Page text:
Comments on: The problem with high frequency trading A slice of lime in the soda Sun, 26 Oct 2014 19:05:02 +0000 hourly 1 By: donna cerca uomo Roma Sun, 12 Oct 2014 20:58:51 +0000 You could certainly see your enthusiasm in the paintings you write. The sector hopes for even more passionate writers like you who aren’t afraid to mention how they believe. Always go after your heart. “We may pass violets looking for roses. We may pass contentment looking for victory.” by Bern Williams.

By: Sun, 28 Sep 2014 15:31:39 +0000 Great website you have here but I was curious if you knew of any message boards that cover the same topics discussed in this article? I’d really love to be a part of online community where I can get feedback from other knowledgeable individuals that share the same interest. If you have any suggestions, please let me know. Thanks a lot!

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By: AllenZ Thu, 14 Mar 2013 03:31:42 +0000 Well done, Felix. I thoroughly enjoyed it.

The EFZ example can be explained as algo-bot warming up with test orders, this is quite common in pre-trading hours, especially when a new algo is just deployed into production. “Flex the muscle” and get ready to go.

It’s common practice for brokerage houses to submit test orders in the morning to make sure all systems are ready. Of course, they don’t usually submit that many orders.

Many bots also need calibration in a live setting with many “test” orders to adjust latencies, optimize trading paths, etc. first before market opens. So…
is that wrong?

By: EllieKim Tue, 12 Mar 2013 15:12:00 +0000 This and other topics that are relevant for speed traders and institutional investors will be discussed at High-Frequency Trading Leaders Forum 2013 London, next Thursday March 21.

By: sceeto Thu, 22 Nov 2012 04:18:05 +0000 Have a look at the way the bots were in action last week during the US Presidential election courtesy of Carl Weiss from sceeto
High Frequency Trading and these type of algos as a matter of fact are responsible these days for more than 70 to 80% of all the daily US volume. Surprised that people find this news , as hfts have been quote stuffing, i.e placing massive buy sell orders within milliseconds for a long time now. If anyone is interested sceeto is one of the first small companies that anywhere in the world that tracks the hft’s in real time. Have a look for yourself ,Carl Weiss has done numerous videos on these algos.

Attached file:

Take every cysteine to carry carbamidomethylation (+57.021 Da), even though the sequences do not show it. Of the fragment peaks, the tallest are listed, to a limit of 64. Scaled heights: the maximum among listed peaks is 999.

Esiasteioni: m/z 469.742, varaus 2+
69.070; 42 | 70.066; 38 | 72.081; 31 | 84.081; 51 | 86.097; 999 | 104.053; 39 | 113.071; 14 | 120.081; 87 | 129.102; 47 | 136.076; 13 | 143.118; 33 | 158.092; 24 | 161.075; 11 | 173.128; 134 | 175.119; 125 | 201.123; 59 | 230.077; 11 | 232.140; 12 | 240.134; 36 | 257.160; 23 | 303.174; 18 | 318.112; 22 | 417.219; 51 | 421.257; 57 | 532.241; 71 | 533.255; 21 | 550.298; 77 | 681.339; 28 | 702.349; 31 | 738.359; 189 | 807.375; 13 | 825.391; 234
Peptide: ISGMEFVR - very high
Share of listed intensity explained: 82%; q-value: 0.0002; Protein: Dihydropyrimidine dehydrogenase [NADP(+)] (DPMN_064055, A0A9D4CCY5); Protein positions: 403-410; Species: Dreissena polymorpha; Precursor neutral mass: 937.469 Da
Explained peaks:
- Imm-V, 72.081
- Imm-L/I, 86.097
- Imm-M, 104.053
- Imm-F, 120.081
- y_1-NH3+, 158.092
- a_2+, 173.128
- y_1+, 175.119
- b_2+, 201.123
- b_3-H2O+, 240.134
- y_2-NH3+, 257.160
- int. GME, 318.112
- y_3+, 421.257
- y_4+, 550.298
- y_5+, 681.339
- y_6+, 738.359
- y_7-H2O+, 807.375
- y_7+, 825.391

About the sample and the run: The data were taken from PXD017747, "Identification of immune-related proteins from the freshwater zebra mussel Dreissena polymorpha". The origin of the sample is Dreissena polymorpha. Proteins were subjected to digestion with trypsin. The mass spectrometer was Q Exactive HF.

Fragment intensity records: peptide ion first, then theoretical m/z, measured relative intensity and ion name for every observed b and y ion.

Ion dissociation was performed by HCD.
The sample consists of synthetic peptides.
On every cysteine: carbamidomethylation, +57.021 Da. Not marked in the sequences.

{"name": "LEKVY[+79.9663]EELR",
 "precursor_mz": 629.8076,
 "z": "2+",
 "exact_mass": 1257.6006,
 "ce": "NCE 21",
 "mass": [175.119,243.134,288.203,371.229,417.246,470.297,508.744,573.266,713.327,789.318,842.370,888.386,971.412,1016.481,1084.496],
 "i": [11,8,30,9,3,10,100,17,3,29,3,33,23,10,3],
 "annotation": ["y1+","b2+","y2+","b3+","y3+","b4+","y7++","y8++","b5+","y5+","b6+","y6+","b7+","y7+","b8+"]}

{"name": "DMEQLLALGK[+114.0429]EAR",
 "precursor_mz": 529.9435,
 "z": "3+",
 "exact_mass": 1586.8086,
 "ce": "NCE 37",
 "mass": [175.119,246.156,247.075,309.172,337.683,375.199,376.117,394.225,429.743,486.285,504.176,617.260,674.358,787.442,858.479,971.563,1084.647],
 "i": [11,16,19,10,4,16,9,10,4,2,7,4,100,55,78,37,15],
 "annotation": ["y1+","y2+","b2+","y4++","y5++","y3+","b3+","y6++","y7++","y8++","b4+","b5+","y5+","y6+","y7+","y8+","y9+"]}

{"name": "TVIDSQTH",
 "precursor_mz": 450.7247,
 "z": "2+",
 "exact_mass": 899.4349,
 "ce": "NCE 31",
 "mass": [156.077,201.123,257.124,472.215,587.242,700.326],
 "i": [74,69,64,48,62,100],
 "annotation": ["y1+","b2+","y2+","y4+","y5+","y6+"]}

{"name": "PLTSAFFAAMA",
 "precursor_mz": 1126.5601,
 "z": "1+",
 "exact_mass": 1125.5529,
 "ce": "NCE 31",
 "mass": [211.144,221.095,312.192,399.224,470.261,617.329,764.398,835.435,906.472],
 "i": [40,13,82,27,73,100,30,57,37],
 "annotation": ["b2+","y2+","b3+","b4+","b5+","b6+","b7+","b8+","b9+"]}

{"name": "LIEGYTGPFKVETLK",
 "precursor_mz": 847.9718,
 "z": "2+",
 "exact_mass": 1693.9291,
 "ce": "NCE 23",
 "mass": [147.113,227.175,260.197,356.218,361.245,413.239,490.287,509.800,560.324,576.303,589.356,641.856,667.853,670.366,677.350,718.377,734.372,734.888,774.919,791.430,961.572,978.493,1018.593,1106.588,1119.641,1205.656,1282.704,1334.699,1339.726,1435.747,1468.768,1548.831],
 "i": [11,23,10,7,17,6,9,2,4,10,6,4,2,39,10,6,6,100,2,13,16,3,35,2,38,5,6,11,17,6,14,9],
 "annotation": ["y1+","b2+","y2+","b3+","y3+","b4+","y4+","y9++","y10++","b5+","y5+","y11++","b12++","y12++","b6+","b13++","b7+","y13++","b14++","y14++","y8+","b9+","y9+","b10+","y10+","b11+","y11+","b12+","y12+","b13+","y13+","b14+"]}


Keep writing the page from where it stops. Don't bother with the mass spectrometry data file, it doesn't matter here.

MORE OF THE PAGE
The chief software developer of sceeto he has for a decade tested to come up with software designed a system to sniff these out and try to at least agin level the playing field a bit for the ordinary investor.

By: Lakshmikumar Wed, 10 Oct 2012 07:04:14 +0000 Do we really need to be confused with all this detail? Let us get to basics. Any useful economic activity will require a minimum of a few hours or a maximum of about ten years. The financial markets are needed to provide the capital required for such activity. Barter is not a substitute for a market because a buyer and a seller for a specific item may not meet too often. (The coincidence of wants). So a financial market is needed since a person needing capital may not get to meet a person with the capital. The financial market is expected to do this efficiently, minimizing the cost of the capital. So the banks, institutional investors and now the computers must compete with this goal. Unless they invest for the time frame of economic activity as mentioned above, a few days for an artisan, a few months for a garage operator, a few years for a builder of a nuclear power station, they are only gambling. Today most of the activity in the financial market is simply gambling. A nation of gamblers is an absurdity. Remembering the old Christian objection to usury, we need to restrict gambling